Climbing Indoors

New climbing gym offers altitude without the weather

Posted: Thursday, November 08, 2001

Juneau has a new playground of sorts, one where climbing the walls is a stress-buster, not a sign of tension.

The Rock Dump Indoor Climbing Gym holds its grand opening Friday at 1310 Eastaugh Way, a large green metal building near Alaska Litho at the Thane Road rock dump.

Matt Cecil, who owns the business with his wife, Ami, came up with the idea after considering Juneau's population and looking at similar gyms in other communities.

"I thought it would be just perfect for this area. A lot of climbers, a lot of bad weather," Cecil said.

The gym provides a mix of climbing experiences.

Rough-painted walls of green, orange, yellow, blue and gray run at odd angles 30 to 40 feet up from a graveled floor. In the middle stands a twisted, free-standing pillar that gives access to a hanging purple fixture called The Stalactite. Mounted on the surfaces are more than 2,000 grips or handholds shaped like leftovers from the spare-parts cabinet at Dr. Frankenstein's lab.

Among the steep walls and tight chimneys are areas for those not used to hanging from steep slopes. Some walls are at lesser angles and a lower "bouldering" area resembles a child's playroom turned upside down.

Cecil said The Rock Dump expects to attract more than experienced climbers.

"We've got a lot of easy terrain," he said. "There aren't that many experts in town."

The walls are made of textured plywood on wood frames, allowing for a variety of climbing paths and grips. In addition to handhold-based routes, some walls have rounded holes called finger pockets similar to what one would find in limestone cliffs. Chimneys imitate wide cracks like those common in granite. A rimmed protrusion called the Congo Pole allows climbers to lean back and walk their way up the wall.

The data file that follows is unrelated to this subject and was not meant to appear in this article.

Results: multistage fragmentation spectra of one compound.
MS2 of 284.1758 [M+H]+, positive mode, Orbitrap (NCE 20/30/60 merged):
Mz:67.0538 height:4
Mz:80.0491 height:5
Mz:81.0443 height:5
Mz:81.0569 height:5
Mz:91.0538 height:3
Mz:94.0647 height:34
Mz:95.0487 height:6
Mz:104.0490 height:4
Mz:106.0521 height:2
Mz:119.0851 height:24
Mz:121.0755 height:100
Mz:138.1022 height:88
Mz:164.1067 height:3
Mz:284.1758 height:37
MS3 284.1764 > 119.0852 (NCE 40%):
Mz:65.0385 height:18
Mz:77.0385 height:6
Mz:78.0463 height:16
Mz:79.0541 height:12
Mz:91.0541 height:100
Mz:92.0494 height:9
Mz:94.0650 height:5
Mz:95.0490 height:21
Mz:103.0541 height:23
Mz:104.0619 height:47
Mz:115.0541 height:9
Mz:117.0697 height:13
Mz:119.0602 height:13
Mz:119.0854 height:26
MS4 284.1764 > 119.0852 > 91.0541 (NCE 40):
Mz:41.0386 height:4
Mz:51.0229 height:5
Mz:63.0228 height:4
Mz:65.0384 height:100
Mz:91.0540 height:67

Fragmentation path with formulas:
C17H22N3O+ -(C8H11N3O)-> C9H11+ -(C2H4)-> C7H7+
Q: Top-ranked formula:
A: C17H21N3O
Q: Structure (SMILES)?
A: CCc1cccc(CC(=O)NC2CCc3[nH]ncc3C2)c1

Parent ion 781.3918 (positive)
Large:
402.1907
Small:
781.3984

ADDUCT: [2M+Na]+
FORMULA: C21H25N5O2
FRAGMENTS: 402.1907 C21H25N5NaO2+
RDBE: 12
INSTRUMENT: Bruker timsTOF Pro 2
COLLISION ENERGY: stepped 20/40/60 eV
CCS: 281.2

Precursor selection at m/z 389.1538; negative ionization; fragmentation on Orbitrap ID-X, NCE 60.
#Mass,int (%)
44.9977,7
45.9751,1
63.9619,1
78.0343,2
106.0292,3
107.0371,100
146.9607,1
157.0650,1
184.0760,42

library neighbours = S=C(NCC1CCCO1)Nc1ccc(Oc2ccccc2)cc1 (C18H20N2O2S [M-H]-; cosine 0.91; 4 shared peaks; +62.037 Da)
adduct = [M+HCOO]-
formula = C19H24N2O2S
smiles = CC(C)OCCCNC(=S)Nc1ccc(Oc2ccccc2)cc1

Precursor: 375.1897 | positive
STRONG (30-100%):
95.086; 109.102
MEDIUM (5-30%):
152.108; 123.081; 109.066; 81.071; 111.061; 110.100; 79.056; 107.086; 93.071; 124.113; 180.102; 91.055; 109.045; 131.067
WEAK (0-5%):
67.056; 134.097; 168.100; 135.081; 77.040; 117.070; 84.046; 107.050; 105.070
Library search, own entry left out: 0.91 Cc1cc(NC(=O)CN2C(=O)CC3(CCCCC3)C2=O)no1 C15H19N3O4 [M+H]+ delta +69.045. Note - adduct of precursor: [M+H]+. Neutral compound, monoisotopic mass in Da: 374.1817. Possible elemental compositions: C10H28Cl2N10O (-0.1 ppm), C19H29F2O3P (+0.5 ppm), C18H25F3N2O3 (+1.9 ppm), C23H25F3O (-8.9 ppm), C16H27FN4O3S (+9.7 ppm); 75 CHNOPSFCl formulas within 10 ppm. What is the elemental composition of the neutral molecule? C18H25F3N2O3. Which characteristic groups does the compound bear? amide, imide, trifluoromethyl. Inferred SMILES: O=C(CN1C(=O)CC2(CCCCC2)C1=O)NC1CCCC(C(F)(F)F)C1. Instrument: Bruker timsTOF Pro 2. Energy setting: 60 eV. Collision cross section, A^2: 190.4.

"It's like climbing a banana tree," Cecil said.

Those climbing use safety harnesses and ropes to prevent or slow falls. With 32 top ropes installed, Cecil figures The Rock Dump will be able to handle about 60 people at a time. And if users get bored, grips can be moved and new climbing routes created.

"It's versatile. If we don't like something we can pull it out," he said.

The Rock Dump is the product of more than two years of design and construction overseen by the Cecils and Marcel LaPerriere, a Ketchikan climber, caver and builder who once ran his own climbing gym.

"Being a longtime climber, I knew what kinds of challenges climbing presented," LaPerriere said. "My goal was to get as many of the challenges as possible into an artificial wall."

In addition to the climbing area, the gym includes locker rooms, a retail sales area and a meeting room. Some amenities, such as the lockers, will come later. LaPerriere said the gym is probably the largest indoor climbing facility in Alaska and is nearly as large as the two major climbing gyms in Seattle.

Hours will be 2-10 p.m. weekdays and 10 a.m.-10 p.m. weekends. Bookings for birthday parties and other events are available, and classes are planned.

"We have the talent in town to teach just about anything," Cecil said.

Fees are $12 per day for adults, $10 for students 14-18 and $8 for children under 14. Monthly passes are $40 for adults, $35 for students and $30 for children. Annual passes are $400 for adults, $350 for students and $300 for children. Discounts are available for children and families.

LaPerriere said climbing is a good family activity as long as the parents are willing to be outpaced by their children.

"When you get a kid who can do something better than their parents, it's a big ego boost," he said.

LaPerriere and Cecil both enjoy outdoor climbing, but said local weather and rock conditions limit what can be done in nature.

"It's really challenging. The rock isn't really that great. It's not that safe either," Cecil said.

With proper supervision and use of safety harnesses, however, indoor climbing can be relatively safe. Cecil said he found out just how safe when he compared insurance rates for climbing gyms and other indoor recreation facilities.

"We're rated safer than a treadmill and about as safe as bowling," he said.


Ed Schoenfeld can be reached at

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